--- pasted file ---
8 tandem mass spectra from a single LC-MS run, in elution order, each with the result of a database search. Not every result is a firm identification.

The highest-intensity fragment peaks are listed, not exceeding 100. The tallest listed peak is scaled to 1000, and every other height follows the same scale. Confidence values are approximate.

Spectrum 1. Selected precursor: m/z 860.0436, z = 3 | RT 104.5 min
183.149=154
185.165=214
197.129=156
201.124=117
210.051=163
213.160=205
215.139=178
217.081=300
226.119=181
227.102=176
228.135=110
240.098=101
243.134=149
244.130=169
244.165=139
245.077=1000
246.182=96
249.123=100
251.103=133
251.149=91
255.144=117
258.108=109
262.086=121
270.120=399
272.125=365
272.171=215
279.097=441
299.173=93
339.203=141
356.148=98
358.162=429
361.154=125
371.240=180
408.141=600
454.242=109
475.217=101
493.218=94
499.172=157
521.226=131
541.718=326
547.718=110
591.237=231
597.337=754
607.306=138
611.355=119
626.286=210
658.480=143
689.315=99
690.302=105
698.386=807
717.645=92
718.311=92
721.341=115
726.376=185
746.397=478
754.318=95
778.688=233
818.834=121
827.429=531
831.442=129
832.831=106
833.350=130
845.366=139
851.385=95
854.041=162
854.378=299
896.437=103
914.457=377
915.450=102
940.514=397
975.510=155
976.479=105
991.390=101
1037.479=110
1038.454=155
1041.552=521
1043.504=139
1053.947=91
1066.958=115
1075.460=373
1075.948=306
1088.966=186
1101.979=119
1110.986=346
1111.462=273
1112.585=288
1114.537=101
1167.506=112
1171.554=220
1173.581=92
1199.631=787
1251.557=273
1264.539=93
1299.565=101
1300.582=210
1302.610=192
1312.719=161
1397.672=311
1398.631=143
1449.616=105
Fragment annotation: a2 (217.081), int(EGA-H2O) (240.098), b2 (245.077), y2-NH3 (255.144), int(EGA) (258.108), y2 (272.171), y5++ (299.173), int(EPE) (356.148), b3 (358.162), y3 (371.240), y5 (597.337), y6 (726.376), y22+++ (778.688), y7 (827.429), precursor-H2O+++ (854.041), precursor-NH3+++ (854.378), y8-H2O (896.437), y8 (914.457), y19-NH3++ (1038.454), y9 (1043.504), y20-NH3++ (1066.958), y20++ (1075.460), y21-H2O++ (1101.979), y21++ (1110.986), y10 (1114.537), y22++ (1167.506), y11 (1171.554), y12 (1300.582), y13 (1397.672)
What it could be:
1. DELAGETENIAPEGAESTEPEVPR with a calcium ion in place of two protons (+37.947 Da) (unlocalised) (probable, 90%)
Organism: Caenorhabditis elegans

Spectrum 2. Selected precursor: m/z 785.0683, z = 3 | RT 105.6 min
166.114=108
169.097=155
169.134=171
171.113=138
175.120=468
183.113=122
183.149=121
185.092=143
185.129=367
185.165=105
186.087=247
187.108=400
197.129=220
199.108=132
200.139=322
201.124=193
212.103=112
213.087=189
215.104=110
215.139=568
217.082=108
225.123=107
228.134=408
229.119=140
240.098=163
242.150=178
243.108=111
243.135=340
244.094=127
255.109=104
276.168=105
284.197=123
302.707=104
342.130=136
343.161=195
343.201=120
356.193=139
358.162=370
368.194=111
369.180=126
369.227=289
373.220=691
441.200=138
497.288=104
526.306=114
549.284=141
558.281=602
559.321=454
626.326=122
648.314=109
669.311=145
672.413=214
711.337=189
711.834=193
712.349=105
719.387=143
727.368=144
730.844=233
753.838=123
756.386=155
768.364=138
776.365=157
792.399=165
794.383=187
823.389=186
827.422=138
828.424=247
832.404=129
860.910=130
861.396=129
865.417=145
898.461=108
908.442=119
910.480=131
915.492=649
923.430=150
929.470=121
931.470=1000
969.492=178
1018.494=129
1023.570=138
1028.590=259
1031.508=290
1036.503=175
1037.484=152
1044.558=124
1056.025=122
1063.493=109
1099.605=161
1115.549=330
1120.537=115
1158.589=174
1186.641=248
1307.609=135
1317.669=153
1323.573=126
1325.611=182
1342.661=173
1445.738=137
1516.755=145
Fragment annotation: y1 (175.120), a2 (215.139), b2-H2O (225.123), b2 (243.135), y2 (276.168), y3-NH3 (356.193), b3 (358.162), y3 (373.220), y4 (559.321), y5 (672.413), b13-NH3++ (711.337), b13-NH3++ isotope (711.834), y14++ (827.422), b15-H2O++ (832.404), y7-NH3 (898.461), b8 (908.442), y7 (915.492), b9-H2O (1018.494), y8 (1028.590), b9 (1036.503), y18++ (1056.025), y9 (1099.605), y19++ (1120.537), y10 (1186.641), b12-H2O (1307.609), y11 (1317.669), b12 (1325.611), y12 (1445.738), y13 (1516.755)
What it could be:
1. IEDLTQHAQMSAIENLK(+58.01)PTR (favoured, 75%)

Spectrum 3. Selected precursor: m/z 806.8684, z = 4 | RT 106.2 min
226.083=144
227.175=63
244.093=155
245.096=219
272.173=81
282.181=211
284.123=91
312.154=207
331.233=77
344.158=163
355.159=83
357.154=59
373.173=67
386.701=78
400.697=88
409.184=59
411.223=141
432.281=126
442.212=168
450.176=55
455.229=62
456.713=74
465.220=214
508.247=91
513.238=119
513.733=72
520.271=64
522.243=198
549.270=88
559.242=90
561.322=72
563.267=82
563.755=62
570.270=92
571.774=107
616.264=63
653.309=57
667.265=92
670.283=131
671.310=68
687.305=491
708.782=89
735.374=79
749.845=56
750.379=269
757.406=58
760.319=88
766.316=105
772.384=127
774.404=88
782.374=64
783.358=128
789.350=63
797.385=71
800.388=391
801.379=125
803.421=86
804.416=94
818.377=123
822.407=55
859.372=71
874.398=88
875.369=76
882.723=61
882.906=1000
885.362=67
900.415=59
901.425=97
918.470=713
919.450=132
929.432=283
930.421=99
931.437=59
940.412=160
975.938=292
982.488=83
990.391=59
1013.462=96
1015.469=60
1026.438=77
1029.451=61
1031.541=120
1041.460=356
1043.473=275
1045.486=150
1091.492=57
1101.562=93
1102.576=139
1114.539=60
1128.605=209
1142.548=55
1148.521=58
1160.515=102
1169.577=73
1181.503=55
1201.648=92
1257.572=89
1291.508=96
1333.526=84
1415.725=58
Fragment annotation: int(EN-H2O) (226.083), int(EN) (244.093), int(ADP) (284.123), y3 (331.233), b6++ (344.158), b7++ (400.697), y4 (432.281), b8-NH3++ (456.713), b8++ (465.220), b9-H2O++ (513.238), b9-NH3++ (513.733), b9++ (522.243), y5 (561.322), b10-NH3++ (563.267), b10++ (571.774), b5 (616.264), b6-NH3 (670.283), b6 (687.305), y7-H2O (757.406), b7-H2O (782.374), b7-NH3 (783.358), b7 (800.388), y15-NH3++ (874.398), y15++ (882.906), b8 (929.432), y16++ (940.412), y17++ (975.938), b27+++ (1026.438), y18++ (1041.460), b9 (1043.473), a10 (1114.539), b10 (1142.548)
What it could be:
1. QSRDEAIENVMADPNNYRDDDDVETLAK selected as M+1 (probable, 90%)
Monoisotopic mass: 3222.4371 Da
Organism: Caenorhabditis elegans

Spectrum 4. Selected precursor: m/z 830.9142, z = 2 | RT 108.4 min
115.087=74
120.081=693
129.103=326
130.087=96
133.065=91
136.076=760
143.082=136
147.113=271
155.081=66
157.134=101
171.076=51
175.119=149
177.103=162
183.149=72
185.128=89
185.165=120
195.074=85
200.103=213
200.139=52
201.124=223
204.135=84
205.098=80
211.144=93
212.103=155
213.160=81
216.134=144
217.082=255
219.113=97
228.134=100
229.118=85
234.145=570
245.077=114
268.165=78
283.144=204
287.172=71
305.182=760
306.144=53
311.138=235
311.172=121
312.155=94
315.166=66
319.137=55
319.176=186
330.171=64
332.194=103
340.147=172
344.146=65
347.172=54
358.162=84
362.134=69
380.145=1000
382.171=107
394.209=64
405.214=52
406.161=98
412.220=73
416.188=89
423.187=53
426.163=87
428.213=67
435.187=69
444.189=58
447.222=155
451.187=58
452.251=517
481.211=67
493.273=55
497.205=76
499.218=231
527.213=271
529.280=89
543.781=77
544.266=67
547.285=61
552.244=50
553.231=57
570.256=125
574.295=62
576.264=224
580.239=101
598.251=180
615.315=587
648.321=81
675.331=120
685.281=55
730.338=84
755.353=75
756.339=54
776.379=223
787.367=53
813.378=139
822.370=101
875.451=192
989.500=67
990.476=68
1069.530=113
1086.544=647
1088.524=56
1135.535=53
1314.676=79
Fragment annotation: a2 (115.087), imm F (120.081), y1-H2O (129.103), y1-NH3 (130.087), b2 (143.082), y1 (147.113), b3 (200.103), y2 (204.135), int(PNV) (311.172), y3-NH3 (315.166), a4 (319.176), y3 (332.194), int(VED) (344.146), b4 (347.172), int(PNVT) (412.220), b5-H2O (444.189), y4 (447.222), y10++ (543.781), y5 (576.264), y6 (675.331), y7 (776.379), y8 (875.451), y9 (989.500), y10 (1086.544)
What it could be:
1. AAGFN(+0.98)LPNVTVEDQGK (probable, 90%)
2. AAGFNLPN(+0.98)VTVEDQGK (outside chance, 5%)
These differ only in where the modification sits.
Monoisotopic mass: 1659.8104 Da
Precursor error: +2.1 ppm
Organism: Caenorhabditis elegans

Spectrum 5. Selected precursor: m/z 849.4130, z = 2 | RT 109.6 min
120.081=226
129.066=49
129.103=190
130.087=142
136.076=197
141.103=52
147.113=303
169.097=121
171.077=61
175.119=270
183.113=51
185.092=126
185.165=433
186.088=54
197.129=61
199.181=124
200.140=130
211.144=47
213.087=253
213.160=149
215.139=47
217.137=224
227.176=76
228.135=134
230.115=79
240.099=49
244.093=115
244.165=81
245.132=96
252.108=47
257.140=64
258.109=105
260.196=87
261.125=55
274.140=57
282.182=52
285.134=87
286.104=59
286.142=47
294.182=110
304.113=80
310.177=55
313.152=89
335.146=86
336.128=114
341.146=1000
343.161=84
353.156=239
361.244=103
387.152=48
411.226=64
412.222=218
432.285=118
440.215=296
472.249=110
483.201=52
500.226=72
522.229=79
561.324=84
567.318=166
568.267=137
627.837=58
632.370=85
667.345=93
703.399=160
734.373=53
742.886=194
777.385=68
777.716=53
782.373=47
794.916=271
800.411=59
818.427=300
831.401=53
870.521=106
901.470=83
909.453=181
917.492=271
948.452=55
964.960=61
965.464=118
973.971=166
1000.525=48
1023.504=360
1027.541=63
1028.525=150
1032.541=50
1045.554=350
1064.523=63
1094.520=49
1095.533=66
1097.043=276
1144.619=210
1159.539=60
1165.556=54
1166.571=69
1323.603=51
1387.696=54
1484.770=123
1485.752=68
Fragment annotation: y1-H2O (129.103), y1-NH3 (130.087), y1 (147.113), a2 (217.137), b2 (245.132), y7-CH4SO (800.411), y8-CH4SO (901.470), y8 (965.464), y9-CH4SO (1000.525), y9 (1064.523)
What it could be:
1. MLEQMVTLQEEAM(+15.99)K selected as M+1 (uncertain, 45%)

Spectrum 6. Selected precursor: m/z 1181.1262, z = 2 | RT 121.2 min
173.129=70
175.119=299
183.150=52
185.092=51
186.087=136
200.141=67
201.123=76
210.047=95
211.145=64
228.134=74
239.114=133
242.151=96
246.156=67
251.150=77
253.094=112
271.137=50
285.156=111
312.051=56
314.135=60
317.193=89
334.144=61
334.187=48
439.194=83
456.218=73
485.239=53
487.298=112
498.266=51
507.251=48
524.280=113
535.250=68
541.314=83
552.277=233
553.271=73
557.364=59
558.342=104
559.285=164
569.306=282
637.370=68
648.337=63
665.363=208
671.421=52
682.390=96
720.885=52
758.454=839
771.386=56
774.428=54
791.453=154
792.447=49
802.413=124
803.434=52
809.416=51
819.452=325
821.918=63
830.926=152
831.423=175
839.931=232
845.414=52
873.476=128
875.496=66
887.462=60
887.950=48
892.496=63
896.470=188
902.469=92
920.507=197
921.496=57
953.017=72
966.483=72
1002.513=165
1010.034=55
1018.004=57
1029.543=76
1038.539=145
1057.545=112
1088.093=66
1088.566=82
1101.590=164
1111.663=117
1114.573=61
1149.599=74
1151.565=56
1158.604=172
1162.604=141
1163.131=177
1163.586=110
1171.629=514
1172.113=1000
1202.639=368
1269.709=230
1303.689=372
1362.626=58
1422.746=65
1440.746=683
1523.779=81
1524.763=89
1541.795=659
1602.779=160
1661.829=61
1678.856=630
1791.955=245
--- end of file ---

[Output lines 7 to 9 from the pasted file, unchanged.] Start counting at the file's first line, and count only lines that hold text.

201.124=117
210.051=163
213.160=205